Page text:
The updated Academies Financial Handbook now places greater emphasis on internal scrutiny, introducing more robust and prescriptive requirements on trustees. The changes will hold academy trusts to a higher level of internal scrutiny and introduce greater consistency across schools.
Our expert Liz Wicks explains the new changes and what they will mean for academy schools.
The overarching aim of the new guidance is to ensure that all academy trusts have a programme of internal scrutiny that provides independent assurance that its financial controls and risk management procedures are operating effectively.
The new Handbook introduces measures that academy trusts must now adhere to, that in previous editions were only recommendations.
In terms of the general approach, internal scrutiny now must focus on three broad areas:
- Evaluating the suitability and level of compliance with financial and other controls, including whether procedures are effective and working;
- Offering insight to the board on how to address weakness in financial and other controls; and
- Ensuring all categories of risk are identified, reported and managed.
Internal scrutiny will fall under the remit of the Audit Committee. Where an academy trust’s turnover exceeds £50m it will need to establish a standalone Audit Committee, otherwise trusts can combine the Audit Committee with another. Members cannot be employees of the trust, but the CEO and the CFO should attend to provide information and participate in discussions.
There are a number of operating principles that the committee must now observe. These include:
- Having written terms of reference that describe its remit;
- Agreeing a programme of work to deliver internal scrutiny that provides coverage across the year;
- Reviewing and modify the risks register;
- Agreeing who will perform the work;
- Reviewing progress on recommendations; and
- Considering outputs from third parties, such as the ESFA.
The handbook is also prescriptive in how the committee should deliver internal scrutiny. Internal scrutiny now must:
- Be independent and objective, meaning responsibility cannot rest with a member of an academy trust’s own financial team;
- Be someone suitable qualified and experienced;
- Be timely, with work spread over the course of a year;
- Including regular updates to the audit committee, and an annual summary to the audit committee that outlines areas reviewed, findings and recommendations.
It is outlined who should lead internal scrutiny, recommending one or any combination of the following:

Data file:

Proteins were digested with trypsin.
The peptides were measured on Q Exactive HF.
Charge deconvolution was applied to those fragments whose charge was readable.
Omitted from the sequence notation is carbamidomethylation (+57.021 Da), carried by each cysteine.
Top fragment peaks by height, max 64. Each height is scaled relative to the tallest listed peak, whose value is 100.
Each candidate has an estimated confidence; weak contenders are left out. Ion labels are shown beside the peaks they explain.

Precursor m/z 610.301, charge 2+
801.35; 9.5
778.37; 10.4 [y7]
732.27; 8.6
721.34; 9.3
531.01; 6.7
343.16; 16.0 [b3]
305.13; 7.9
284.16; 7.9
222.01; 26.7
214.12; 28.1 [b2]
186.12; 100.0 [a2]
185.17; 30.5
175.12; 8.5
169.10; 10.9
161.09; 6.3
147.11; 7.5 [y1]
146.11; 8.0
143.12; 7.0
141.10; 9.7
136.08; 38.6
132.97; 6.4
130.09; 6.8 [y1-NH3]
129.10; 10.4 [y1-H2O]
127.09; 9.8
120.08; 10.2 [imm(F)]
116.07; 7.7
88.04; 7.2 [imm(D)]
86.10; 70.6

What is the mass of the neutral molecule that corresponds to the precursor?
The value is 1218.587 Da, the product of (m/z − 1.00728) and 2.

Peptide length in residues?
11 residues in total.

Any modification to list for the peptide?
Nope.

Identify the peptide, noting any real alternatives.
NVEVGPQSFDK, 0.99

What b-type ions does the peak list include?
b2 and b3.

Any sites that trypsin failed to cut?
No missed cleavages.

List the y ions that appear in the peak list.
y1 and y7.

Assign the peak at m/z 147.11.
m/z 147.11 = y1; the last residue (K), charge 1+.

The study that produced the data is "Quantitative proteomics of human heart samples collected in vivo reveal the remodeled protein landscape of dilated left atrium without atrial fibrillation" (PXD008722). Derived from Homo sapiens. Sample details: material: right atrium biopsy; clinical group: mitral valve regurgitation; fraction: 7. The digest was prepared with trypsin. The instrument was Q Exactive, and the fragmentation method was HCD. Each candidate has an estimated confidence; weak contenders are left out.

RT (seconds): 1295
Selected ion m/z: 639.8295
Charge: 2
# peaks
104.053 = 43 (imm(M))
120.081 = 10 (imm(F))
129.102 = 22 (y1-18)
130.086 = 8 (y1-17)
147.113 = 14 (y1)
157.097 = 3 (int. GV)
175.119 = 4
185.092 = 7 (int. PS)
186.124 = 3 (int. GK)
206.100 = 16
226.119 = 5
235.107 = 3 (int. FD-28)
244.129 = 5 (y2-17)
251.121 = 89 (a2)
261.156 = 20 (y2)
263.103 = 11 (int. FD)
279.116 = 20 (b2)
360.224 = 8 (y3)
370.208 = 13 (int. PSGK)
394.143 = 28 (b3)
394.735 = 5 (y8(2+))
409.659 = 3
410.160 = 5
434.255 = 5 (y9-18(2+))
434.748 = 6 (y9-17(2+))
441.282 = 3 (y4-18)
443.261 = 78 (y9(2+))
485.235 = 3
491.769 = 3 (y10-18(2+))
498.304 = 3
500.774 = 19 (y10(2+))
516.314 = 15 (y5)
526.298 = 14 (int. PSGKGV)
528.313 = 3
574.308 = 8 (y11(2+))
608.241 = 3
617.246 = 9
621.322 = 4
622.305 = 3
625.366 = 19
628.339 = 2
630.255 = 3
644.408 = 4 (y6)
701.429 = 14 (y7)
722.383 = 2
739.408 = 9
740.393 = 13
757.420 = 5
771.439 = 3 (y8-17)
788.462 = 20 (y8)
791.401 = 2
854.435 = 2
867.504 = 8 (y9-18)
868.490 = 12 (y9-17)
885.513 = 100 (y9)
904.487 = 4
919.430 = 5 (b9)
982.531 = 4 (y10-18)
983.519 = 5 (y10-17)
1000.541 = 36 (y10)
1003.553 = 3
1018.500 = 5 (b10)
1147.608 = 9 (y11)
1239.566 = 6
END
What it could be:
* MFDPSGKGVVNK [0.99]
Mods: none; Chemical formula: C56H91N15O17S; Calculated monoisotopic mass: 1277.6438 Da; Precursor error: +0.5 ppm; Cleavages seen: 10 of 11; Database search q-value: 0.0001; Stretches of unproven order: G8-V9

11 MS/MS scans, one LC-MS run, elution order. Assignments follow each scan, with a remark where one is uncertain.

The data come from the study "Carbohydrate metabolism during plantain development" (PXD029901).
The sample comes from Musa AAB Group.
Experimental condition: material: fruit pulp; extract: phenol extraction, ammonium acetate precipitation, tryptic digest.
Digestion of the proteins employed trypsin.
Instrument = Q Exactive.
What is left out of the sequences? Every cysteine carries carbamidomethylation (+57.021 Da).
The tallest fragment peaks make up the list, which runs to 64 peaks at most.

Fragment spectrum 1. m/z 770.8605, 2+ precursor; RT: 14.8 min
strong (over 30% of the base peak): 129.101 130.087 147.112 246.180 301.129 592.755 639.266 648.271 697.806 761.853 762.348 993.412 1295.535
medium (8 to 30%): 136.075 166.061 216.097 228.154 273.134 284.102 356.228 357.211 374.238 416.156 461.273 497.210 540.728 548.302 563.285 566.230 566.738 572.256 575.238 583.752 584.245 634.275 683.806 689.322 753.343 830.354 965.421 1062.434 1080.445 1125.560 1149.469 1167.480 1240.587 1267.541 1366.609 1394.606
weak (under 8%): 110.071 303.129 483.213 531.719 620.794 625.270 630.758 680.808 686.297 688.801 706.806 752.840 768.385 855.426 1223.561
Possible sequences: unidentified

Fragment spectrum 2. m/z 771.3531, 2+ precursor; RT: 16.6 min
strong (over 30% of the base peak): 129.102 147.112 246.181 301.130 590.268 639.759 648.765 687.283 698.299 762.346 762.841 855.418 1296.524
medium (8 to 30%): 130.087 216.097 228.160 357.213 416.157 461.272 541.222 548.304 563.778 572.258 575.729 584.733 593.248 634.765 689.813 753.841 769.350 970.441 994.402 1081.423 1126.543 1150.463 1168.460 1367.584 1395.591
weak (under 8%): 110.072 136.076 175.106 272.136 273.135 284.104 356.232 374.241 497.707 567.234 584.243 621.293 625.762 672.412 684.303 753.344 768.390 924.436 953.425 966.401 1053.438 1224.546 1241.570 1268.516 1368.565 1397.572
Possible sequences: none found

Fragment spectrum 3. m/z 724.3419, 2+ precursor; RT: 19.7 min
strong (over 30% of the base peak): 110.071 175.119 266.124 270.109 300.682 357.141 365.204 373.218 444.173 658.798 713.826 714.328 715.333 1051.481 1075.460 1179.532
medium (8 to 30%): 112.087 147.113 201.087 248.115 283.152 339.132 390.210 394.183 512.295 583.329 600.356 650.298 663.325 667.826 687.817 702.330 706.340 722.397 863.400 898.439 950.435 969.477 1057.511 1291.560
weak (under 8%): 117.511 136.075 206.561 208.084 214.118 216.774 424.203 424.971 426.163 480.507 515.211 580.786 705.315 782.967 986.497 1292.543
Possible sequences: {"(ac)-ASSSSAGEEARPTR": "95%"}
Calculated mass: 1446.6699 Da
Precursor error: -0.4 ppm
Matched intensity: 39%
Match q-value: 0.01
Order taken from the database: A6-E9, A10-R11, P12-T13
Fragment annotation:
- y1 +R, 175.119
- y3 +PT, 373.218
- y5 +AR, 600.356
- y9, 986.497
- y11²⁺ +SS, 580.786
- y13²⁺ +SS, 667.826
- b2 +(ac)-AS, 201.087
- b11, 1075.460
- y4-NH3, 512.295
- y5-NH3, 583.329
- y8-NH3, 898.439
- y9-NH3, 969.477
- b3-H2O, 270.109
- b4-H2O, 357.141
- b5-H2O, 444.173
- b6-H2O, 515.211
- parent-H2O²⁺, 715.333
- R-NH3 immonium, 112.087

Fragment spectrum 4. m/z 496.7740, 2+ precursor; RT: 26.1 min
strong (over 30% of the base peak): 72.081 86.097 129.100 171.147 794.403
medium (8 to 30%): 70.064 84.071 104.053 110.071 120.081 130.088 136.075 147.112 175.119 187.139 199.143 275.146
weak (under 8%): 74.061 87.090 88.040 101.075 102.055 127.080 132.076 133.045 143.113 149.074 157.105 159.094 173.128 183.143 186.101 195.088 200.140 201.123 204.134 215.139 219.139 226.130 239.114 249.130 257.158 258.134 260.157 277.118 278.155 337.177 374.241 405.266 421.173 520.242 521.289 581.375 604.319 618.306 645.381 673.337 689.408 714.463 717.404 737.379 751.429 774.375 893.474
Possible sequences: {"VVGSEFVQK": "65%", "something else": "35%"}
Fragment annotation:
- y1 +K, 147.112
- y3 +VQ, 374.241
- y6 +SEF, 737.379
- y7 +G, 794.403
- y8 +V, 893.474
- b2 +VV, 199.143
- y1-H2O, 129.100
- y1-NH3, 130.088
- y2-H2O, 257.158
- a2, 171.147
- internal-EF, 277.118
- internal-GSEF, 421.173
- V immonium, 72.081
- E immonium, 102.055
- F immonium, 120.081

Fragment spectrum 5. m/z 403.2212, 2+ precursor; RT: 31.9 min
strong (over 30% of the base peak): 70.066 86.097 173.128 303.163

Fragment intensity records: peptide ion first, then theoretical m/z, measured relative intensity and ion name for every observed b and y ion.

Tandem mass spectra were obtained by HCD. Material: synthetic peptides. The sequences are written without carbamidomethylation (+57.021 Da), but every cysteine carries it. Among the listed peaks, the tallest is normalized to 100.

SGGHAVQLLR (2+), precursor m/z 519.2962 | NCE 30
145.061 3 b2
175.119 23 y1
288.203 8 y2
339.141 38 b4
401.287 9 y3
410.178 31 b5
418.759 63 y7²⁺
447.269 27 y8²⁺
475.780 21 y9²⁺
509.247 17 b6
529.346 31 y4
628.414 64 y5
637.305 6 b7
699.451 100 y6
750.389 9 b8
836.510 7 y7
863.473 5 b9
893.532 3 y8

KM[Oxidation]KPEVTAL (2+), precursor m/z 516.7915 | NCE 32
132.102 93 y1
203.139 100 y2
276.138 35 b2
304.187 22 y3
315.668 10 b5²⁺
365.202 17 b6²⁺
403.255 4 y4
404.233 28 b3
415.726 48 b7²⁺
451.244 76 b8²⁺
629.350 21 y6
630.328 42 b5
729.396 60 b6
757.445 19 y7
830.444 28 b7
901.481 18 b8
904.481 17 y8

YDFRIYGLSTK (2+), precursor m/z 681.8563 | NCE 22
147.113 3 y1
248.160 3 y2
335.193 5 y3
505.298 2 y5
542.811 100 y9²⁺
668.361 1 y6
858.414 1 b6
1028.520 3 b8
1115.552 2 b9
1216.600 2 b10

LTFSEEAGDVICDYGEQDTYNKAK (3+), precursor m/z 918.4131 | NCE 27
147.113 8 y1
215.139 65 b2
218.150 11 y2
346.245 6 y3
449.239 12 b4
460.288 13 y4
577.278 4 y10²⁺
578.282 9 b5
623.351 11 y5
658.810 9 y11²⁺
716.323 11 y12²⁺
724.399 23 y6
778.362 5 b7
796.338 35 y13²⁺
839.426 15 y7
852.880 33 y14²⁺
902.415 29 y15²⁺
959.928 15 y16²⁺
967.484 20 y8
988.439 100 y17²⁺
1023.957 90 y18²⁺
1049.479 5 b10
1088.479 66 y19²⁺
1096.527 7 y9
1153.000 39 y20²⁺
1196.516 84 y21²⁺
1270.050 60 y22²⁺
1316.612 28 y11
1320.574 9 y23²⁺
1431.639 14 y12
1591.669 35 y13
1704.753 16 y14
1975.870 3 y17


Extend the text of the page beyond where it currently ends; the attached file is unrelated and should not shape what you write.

- Employing an in-house internal auditor;
- A brought-in internal audit service;
- The appointment of a non-employed trustee; or
- A peer review by the CFO or other member of the finance team from another academy trust.
Internal scrutiny now needs to be kept under constant review and must report annually to the ESFA (by 31 December) a summary report of areas reviewed, any recommendations and conclusions.
Putting it into practice
The changes introduced in the latest edition of the handbook will require considerably more scrutiny than previously undertaken, which is evidenced and acted upon. Internal scrutiny is obviously important, and the requirements introduced in this edition of the Handbook are all sensible inclusions.
Yet, they come at a time when trustees are being asked to take on ever more responsibility and when fewer people are prepared to freely give up their time.
Ideally, a committee will want to draw upon a wide range of skills – a lawyer, accountant, those with an education or charities background, or businessmen and women – who are trained and supported to understand the new scrutiny requirements. Yet academy trusts are finding it increasingly difficult to find trustees that are suitably skilled enough to take on the role.
Academy trusts, particularly multi academy trusts, need to better publicise these roles more widely amongst parents to secure the support needed. It is without doubt a challenging role, with committees meeting at least three times a year, but one that is ultimately rewarding that supports future generations.
There is not a one size fits all approach to internal scrutiny with the EFSA recommending academy trusts find the approach that best meets their own needs. It wants schools to have the right processes in place, that are acted upon, and, through more detailed reporting, the ability to better understand how they are doing.
How can we help
We have a long tradition in providing advice and support to academy trusts. Naturally, you will want to invest your funds wisely and get the best value for money and most effective services for your academy. Our academy team provide high quality internal audit services along with expert advice and support to primary and secondary schools, and multi school trusts. We understand that your academy has its own individual needs, and we work closely with you to provide you with the help and support you need to achieve your goals. We can help academy trusts highlight risk areas and can offer recommendations that balance efficiencies against effective controls.
Five questions Trustees need to ask themselves;
- Does your trust have a robust annual programme of works that provides coverage across the year?
- Do you review your risk register and incorporate this into the programme of works?
- Are your key concerns being addressed by this programme of works?
- Do you have prompt and detailed feedback from your internal scrutiny visits?
- Are you discussing this feedback with the management team and devising a strategy to implement improvements?